Examples of the types of documents used by the appraiser:

  1. Tax Returns
  2. Financial Statements
  3. General Ledgers
  4. Checking/Savings Account Statements and accounts of the like
  5. Balance Sheets
  6. Business Plans
  7. Marketing Materials Used By the Business

The list will vary depending on the type of business.

What other sources of information does the appraiser use?

There are certain recognized books and periodicals that appraisers rely on to assist in determining a value.

The U.S. Bureau of Labor Statistics and/or the Census Bureau often provide information that an appraiser would rely on.

There could be any other number of sources that an appraiser could use that are recognized as legitimate in determining the value of certain businesses.

In the business valuation report, the appraiser will list each and every source they relied on as a source of information in the valuation process.

The appraiser has the documents/information, now what?

The appraiser then goes through the analysis of how the value of the business was determined.

The first step is describing the approach the appraiser would use.

There are three approaches that are typically used in determining the value of a business interest: the asset approach, the market approach, and the income approach.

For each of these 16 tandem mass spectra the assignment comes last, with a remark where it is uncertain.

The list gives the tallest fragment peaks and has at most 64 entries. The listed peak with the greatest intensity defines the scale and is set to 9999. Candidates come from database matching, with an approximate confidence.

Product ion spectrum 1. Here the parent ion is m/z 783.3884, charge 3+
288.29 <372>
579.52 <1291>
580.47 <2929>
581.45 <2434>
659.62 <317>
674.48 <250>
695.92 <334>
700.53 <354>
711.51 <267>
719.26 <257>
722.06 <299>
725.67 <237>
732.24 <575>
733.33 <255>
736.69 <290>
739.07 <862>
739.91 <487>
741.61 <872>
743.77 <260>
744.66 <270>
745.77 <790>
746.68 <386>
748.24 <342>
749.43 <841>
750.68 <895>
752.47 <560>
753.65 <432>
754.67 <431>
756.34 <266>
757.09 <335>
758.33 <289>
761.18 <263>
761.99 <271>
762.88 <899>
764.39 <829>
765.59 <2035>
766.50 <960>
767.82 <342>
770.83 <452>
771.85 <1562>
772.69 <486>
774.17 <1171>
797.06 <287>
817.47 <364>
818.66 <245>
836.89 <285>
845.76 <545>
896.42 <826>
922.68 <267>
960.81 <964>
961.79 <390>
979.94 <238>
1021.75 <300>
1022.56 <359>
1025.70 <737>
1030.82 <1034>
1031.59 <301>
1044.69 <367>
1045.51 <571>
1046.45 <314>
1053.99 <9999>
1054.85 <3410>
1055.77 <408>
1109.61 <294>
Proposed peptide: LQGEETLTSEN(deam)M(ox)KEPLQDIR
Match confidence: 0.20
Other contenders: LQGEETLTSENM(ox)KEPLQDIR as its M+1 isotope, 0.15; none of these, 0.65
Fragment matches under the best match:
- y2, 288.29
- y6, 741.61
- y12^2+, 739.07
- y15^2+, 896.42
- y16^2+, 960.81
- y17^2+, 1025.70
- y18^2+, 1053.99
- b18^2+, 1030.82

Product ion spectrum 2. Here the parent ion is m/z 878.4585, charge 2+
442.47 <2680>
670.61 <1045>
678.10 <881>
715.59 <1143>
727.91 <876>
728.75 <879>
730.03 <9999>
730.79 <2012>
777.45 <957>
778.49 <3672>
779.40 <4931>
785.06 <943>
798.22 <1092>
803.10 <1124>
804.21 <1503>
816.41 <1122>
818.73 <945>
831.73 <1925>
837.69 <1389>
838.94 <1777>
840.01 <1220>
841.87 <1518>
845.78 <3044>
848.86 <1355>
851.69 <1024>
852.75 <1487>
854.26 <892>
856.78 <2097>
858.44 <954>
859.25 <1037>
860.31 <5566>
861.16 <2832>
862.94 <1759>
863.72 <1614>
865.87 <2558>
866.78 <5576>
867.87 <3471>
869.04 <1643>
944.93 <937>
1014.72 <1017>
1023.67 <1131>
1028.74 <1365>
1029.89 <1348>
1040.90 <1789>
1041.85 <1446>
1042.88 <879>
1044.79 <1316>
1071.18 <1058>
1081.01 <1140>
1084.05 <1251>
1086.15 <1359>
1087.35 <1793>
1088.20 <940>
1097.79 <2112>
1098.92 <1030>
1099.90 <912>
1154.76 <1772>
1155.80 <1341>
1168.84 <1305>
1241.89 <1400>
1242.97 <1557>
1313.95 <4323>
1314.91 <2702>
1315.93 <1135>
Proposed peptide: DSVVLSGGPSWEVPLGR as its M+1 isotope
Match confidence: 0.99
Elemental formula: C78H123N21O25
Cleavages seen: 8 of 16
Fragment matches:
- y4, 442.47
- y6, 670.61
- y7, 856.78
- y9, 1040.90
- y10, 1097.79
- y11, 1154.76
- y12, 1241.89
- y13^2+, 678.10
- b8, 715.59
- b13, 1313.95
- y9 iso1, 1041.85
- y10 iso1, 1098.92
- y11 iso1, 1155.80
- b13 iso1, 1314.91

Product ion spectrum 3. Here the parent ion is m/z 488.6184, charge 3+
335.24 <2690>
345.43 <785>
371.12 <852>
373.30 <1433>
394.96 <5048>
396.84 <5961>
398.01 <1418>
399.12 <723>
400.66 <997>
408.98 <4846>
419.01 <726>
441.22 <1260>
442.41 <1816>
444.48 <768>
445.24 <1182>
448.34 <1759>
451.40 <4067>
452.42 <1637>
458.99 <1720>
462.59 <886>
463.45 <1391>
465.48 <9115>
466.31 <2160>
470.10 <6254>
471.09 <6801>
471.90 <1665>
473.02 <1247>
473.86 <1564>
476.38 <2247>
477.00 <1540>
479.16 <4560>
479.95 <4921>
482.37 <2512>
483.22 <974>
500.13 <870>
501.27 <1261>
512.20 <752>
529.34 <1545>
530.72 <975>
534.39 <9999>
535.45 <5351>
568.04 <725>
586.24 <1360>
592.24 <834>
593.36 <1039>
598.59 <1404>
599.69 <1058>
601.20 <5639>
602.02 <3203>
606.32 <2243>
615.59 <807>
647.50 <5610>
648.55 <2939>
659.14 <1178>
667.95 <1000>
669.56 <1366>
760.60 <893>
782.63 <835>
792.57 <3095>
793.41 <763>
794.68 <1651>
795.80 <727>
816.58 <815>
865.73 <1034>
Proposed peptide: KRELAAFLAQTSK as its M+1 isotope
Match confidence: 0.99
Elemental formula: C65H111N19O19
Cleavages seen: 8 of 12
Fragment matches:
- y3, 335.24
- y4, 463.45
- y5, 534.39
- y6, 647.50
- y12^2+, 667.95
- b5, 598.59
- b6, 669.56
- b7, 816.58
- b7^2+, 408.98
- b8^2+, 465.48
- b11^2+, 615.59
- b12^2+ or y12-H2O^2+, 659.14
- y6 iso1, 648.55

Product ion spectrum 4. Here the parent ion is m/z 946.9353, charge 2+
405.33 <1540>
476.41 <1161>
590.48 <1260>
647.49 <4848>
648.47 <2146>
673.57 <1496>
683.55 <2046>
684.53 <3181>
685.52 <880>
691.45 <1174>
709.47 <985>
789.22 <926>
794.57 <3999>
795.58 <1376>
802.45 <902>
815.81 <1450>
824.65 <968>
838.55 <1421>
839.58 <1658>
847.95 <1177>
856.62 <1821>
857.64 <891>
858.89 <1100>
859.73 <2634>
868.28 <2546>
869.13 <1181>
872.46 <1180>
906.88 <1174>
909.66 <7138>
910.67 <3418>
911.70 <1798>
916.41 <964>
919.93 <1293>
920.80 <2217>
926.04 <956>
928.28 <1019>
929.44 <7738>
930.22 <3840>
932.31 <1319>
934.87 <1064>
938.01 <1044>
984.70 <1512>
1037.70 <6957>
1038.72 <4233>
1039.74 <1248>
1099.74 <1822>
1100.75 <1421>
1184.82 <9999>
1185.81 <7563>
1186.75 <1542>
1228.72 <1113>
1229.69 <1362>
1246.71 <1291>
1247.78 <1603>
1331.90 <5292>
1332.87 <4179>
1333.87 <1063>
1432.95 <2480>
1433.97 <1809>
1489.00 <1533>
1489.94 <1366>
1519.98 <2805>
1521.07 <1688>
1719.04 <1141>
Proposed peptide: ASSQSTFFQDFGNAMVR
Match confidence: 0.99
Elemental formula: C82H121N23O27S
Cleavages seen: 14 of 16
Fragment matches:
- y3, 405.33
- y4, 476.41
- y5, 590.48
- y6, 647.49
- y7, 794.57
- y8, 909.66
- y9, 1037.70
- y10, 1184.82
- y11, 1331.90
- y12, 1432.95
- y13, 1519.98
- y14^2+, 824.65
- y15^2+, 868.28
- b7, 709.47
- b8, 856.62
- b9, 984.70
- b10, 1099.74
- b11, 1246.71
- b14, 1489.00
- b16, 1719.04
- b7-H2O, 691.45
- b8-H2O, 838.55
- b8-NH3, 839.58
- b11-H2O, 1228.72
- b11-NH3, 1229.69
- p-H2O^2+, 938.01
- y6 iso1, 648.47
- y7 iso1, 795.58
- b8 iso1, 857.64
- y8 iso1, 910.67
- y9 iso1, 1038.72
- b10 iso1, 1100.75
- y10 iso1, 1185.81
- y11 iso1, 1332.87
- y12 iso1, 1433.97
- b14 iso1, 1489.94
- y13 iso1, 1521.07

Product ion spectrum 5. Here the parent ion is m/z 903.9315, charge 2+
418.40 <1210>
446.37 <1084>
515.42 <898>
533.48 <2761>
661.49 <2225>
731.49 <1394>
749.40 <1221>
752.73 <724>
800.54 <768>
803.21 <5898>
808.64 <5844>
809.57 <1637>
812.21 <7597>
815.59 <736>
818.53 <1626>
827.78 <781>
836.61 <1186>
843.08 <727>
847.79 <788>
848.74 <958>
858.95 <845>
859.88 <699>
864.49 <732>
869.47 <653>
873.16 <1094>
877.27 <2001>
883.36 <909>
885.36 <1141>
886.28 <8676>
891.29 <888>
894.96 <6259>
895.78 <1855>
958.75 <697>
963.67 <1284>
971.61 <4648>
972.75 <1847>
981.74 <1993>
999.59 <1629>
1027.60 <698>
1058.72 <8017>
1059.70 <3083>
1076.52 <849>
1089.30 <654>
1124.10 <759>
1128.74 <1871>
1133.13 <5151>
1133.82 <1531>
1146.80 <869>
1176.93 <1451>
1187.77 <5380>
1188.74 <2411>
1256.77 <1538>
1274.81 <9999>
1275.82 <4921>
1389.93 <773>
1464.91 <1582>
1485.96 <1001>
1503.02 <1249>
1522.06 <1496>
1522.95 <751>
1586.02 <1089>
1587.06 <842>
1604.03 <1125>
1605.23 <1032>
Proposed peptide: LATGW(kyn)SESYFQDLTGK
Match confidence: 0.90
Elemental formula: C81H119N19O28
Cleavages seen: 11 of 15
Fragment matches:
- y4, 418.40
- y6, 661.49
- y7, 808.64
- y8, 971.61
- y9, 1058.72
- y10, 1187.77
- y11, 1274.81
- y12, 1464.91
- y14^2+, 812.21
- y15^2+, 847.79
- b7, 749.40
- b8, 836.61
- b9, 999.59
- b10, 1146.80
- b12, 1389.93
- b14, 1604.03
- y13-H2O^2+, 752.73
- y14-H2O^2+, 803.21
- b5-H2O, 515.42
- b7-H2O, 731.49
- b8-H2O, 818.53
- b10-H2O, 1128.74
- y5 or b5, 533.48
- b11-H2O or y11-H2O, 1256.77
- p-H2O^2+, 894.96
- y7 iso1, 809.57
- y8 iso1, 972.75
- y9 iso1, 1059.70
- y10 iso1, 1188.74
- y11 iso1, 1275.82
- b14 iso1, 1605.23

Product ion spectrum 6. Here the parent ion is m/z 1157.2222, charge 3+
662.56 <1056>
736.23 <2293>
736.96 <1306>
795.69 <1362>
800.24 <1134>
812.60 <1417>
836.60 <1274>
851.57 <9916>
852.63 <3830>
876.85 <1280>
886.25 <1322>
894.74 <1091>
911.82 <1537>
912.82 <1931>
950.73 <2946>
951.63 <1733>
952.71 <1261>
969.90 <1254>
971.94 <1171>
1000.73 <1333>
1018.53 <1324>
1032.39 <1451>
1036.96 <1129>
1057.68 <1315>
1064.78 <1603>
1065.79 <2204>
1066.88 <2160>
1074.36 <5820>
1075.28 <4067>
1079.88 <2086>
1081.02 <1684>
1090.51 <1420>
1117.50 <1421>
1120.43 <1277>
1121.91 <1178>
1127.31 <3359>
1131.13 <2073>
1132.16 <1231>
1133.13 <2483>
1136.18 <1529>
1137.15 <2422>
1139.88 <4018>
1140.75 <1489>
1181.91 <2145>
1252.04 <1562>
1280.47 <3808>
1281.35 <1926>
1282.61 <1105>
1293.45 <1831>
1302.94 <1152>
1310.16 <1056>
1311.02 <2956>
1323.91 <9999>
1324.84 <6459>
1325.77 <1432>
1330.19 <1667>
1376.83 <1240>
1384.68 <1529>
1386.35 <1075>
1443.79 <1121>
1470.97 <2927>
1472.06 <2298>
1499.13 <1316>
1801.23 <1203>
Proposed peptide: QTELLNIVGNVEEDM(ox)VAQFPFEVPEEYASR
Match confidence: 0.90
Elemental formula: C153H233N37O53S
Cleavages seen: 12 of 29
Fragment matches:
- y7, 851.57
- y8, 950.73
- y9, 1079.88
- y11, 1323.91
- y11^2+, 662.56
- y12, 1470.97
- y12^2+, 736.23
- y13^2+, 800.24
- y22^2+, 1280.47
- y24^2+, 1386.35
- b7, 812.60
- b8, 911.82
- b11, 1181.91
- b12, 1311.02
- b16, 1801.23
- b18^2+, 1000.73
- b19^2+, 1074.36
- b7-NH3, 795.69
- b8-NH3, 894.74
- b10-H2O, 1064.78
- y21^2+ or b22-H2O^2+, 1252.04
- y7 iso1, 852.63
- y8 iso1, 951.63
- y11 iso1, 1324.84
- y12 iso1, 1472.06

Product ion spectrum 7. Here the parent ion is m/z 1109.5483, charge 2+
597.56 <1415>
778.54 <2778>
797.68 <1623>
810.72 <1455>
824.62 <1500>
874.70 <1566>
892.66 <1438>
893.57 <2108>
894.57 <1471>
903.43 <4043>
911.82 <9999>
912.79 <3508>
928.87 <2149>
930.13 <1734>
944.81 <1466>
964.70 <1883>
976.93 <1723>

The asset approach calculates a value using a fairly simple formula: assets minus liabilities = value. Assets include both tangible and intangible assets.

Tangible assets include the infrastructure, inventory, and anything else related to the business that you can actually touch.

Intangible assets are patents, accounts receivables, and other assets that are not actually physical objects. While this approach seems straightforward, it can actually be rather difficult.

For instance, how do you place a value on the business assets? Some items, like company vehicles, may be easy to value by using a value book. Other items, such as the computers in the office, or the tables in a restaurant would be harder to place a value on.

Additionally, an issue arises when it comes to valuing inventory as well. Typically inventory is valued at cost, but this can vary based on the age and type of inventory. Further, there may not be a value book that covers the type of inventory at issue.

This approach also doesn’t take into consideration any unrecorded assets and liabilities which could create further issues; consider a significant unrecorded loan being given to a family member around the same time the business was being valued.